¶ 17. Alternatively, Mosby claims that, by making these medical bills part of his claim, he received the Commission's approval pursuant to section 71-3-15(1) for these expenses in its December 19, 2007, order. The statute allows a claimant to apply to the Commission for “approval of the additional selection or referral, and if the [C]ommission determines that such request is reasonable, the employee may be authorized to obtain such treatment at the expense of the employer or carrier.” Miss.Code Ann. § 71-3-15(1). In Patrick, 5 So.3d 1119 at (¶ 21), this Court held that section 71-3-15(1) requires that prior approval must be obtained from either the employer or the Commission for physician referrals. We have already concluded that Mosby never made a serious attempt to obtain approval from Farm Fresh or Liberty Mutual prior to receiving treatment from Drs. Duke, Hammitt, and Chiou. Additionally, it is clear that Mosby never obtained approval from the Commission prior to said medical treatment. Consequently, we find that this claim by Mosby is without merit.
¶ 18. We affirm the judgment of the circuit court as we can find no substantial evidence to support the Commission's finding that Farm Fresh should pay for Mosby's medical expenses outside of the chain-of-referral.
¶ 19. THE JUDGMENT OF THE CIRCUIT COURT OF SUNFLOWER COUNTY IS AFFIRMED. ALL COSTS OF THIS APPEAL ARE ASSESSED TO THE APPELLANT .
1. There is no indication in the record if this is referencing the truck that slid into the pond or other property.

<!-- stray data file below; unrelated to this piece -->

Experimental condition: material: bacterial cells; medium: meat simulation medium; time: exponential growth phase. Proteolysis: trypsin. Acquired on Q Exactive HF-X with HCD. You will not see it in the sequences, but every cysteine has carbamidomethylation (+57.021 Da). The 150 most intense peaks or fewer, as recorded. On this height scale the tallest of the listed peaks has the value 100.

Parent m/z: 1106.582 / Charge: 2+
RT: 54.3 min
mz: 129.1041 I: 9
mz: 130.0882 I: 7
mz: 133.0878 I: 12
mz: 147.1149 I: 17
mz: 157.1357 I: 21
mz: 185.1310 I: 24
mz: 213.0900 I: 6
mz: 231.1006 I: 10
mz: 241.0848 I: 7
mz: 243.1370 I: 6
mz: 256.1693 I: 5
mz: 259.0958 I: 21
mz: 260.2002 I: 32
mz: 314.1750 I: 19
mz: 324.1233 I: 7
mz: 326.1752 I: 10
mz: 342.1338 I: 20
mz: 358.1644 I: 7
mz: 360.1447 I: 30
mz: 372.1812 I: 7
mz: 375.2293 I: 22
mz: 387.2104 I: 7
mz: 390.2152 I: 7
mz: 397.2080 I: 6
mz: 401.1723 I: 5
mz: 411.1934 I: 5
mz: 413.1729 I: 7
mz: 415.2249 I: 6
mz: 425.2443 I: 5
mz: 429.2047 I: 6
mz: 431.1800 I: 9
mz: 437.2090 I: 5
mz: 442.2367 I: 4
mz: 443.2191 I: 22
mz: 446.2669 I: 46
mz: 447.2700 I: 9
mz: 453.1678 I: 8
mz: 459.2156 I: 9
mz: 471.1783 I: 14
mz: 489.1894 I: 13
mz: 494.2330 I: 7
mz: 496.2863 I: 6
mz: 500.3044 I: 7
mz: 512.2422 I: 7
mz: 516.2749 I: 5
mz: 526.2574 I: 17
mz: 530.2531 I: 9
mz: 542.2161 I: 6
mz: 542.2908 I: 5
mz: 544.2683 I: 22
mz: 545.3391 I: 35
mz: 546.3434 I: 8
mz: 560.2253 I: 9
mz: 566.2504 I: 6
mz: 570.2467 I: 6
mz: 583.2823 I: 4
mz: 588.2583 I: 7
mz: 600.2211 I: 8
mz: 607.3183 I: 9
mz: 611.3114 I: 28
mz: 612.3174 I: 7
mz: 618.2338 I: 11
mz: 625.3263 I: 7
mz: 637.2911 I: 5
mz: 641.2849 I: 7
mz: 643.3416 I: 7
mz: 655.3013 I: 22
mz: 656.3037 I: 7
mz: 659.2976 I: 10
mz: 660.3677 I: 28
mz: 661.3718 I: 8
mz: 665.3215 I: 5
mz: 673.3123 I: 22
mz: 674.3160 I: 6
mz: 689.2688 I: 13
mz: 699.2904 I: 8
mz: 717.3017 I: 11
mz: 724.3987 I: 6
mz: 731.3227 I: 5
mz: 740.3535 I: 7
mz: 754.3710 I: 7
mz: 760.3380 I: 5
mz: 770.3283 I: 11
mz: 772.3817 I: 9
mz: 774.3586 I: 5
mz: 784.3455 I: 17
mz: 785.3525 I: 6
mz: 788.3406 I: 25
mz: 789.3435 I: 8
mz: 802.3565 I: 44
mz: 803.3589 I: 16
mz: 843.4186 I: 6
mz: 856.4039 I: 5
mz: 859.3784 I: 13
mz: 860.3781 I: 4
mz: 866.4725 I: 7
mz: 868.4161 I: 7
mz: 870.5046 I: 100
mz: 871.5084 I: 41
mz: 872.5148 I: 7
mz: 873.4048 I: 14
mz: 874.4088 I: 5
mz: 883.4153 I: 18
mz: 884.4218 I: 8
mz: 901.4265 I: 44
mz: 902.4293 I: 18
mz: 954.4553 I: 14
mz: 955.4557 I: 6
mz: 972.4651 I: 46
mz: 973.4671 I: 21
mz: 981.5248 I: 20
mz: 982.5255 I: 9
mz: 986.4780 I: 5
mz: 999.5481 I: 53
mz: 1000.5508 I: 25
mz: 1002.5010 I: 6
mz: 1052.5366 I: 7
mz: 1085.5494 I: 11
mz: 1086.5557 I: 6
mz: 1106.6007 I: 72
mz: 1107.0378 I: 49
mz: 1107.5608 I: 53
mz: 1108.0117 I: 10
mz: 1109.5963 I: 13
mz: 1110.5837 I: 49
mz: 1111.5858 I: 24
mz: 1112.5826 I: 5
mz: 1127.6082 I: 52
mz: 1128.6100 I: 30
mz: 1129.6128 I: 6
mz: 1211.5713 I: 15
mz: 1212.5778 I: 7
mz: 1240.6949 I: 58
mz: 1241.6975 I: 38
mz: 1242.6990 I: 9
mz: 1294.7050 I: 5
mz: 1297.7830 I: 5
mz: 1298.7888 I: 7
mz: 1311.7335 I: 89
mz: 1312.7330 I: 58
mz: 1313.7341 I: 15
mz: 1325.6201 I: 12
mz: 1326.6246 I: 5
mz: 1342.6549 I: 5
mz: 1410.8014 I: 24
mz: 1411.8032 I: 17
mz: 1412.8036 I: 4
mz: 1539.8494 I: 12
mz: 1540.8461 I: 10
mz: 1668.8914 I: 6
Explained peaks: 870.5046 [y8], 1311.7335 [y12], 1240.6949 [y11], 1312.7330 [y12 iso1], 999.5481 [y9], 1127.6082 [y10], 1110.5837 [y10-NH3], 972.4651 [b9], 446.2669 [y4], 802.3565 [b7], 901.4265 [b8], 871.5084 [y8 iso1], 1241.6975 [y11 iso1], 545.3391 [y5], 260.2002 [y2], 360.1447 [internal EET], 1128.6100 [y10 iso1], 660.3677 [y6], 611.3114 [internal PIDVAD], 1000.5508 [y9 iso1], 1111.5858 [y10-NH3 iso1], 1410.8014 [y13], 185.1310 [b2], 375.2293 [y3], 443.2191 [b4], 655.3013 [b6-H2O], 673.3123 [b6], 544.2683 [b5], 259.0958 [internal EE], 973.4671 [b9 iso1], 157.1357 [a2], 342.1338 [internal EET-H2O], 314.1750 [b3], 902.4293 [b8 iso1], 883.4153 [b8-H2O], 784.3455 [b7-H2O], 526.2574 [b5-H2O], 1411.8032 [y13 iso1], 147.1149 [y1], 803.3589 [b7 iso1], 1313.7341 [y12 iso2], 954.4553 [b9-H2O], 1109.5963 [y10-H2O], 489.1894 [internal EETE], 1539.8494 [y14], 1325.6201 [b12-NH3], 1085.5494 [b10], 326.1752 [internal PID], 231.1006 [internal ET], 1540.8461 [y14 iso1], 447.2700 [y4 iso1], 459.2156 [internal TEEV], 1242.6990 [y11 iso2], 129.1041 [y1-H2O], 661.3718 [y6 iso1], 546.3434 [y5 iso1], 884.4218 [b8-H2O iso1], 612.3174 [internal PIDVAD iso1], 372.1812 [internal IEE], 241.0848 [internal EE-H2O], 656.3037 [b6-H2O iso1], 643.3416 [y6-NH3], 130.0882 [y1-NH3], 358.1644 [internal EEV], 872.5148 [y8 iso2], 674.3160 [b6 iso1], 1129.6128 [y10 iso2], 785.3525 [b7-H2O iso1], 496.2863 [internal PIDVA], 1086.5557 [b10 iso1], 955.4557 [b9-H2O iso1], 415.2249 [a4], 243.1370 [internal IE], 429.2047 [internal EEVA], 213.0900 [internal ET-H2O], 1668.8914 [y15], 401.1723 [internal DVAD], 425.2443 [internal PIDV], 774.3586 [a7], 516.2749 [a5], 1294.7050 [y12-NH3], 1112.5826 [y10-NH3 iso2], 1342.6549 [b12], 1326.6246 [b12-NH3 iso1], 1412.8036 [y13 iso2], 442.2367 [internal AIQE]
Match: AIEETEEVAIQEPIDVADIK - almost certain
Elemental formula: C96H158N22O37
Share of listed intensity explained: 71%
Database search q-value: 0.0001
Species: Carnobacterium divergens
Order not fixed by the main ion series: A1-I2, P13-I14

2. According to Mosby, Dr. Steuer moved to Southaven, Mississippi, but there is no indication when this occurred. However, the medical records show that Mosby's last treatment by Dr. Steuer was on June 15, 2000.
3. These periods were January 14, 1999, until May 27,1999, and August 15,1999, until September 24, 1999.
4. Mosby's petition and Farm Fresh's cross notice of appeal had already been submitted to the Commission on January 8 and January 10, 2008, respectively.
5. The administrative law judge calculated Mosby's actual average weekly wages from Nationwide to be $500.35, which was $100.90 less than what he earned at Farm Fresh. After the hearing, Farm Fresh, in its supplementation of the record, showed that Mosby earned $848.25 per week from Nationwide.
6. This was Morgan Van Lines's insurance carrier.
BARNES, J., for the Court.
KING, C.J., LEE AND MYERS, P.JJ., IRVING, GRIFFIS, ISHEE, ROBERTS, CARLTON AND MAXWELL, JJ., CONCUR.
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Docket No: No. 2008-WC-01428-COA.
Decided: October 06, 2009